Clearly-Imagined Future Self Enables More Effective Goal Planning

Most people choose near-term payoffs over distant benefits, often leading to poor outcomes when the future arrives.

Hal Hersfield

Hal Hersfield

Many individuals have difficulty envisioning a personal future because a distant time horizon is more abstract than the tangible reality of an extended present.
This bias toward short-term rewards generally leads to inadequate planning for future eventualities, like health care and financial requirements.

However, making the intangible future more concrete alters this near-term preference.

Laura Carstensen

Laura Carstensen

Volunteers received a visual aid to clearly imagining a future self by viewing a current photo of themselves or a digitally-aged photo from the same present-day view in a study by NYU’s Hal Hershfield collaborating with Daniel Goldstein of London Business School, Stanford’s  William F. SharpeLaura CarstensenJeremy Bailenson, and Leo Yeykelis plus Jesse Fox of Ohio State University.

Jeremy Bailenson

Jeremy Bailenson

The team asked participants in each group to estimate the amount of their income they would save for retirement.
People who saw their aged photos said they would save substantially more money than those who saw the present-day image.

Leo Yeykelis

Leo Yeykelis

When participants interacted with realistic, immersive age-progressed renderings of themselves, they tended to defer present rewards for future monetary rewards.

Hershfield and collaborators argued that the aged photos are vivid, less-deniable glimpses of a personal future.
These images enabled people to more realistically imagine their distant future lives by enhancing their experience of “self-continuity” over time.

Jesse Fox

Jesse Fox

Financial planners, health care advisors, and life insurers have applied these findings by developing a commercial version of this future self-image, to enable people to develop more realistic savings and retirement strategies for a tangible future self.

Emily Pronin

Emily Pronin

Another team’s findings supported Hershfield’s suggestion that people view their future selves as “other” and alien rather than personally relevant and meaningful.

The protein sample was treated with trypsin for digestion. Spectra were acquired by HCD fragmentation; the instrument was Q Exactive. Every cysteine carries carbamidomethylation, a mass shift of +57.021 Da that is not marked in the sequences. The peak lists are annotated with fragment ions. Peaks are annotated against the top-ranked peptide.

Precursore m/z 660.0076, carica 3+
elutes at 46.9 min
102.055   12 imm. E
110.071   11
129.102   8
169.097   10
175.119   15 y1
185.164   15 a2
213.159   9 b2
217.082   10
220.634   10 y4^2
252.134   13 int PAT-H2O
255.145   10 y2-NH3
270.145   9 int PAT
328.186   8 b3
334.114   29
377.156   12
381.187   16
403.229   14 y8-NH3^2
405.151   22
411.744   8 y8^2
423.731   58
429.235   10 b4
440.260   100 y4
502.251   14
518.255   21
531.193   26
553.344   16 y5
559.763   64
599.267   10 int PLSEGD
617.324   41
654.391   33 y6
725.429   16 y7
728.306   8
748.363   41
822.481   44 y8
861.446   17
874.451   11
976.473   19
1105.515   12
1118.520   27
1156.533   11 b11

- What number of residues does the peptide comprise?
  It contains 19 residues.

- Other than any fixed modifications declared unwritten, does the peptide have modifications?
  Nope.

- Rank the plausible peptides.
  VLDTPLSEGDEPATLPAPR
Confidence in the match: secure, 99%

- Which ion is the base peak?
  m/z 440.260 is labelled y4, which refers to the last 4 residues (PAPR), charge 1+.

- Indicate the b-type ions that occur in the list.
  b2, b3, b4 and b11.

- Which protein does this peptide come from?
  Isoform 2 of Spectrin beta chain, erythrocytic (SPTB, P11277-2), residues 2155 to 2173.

Christopher Olivola

Christopher Olivola

Princeton’s Emily Pronin, Christopher Olivola, now of University of Warwick and Kathleen Kennedy, now of Columbia, asked participants to estimate the amount of an unsavory liquid mixture they would be willing to drink immediately and in several months to advance scientific knowledge.
In addition, volunteers estimated the amount of this liquid that another participant should drink.

Kathleen Kennedy

Kathleen Kennedy

Most volunteers judged that they would drink more in the future and that others should drink about the same amount.
However, participants estimated that they would drink only about half as much if consumed immediately.

This suggests that judgments about the future self and unknown other people are similarly distant from the present self.

These time perception biases include:

  • Quasi-hyperbolic time discounting, which leads most people to make an inter-temporal choice for a smaller payoff in the present instead of a larger payoff in the future.
    They attributed this trend to discounting a less-imaginable future payoff for a more tangible, nearer-term benefit.
  • Affective forecasting errors, described in a previous blog post, leading to inaccurate predictions of future choices, preferences, emotional reactions, and behaviors due to:
    • Projection biasAssuming that a present state will occur at a future time in a different circumstance,
    • Impact bias Overestimating future emotional responses to adverse events, and underestimating adaptability and coping,
    • Narrow bracketing — Considering individual decisions and outcomes without reference to context or long-term additive effects with other decisions and circumstances.

-*How do you overcome biases to plan for future goals and needs?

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3 thoughts on “Clearly-Imagined Future Self Enables More Effective Goal Planning

  1. kathrynwelds Post author

    Thanks to Jennifer Thorpe-Moscon, Research Director, Panel Management at Catalyst, for mentioning Yaacov Trope’s work on psychological distance.
    A recent article with his NYU colleague, SoYon Rim and Jochim Hansen of University of Salzburg, provide an overview of his work on the impact of psychological distance (temporal distance, spatial distance, social distance, and hypotheticality) on judgments:

    http://psych.nyu.edu/tropelab/publications/RimHansenTrope2013.pdf

    SUNY Stony Brook’s Karen Sobel-Lojeski discusses”Virtual distance” in the workplace, and I discussed this in an earlier post on the impact of workplace co-location on productivity, collaboration and innovation:

    https://kathrynwelds.com/2013/07/31/does-workplace-co-location-increase-collaboration-and-innovation/

    Reply
  2. kathrynwelds Post author

    Thanks to Harry Nagendra for mentioning his experience with Joachim Hansen’s work on the relationship between psychological distance and causality perceptions.
    Hansen’s research considers the impact of cognitive processing (“fluency”) and mental representations (level of abstractness) on forming judgments and decisions.
    Wide-ranging studies investigate perceptions of time, truth, money, smoking, memory, humor, familiarity and more.

    http://jochim.hansen.socialpsychology.org/publications

    Reply
  3. Pingback: Multiple Paths Toward Goals Can Motivate, then Derail Success | Kathryn Welds | Curated Research and Commentary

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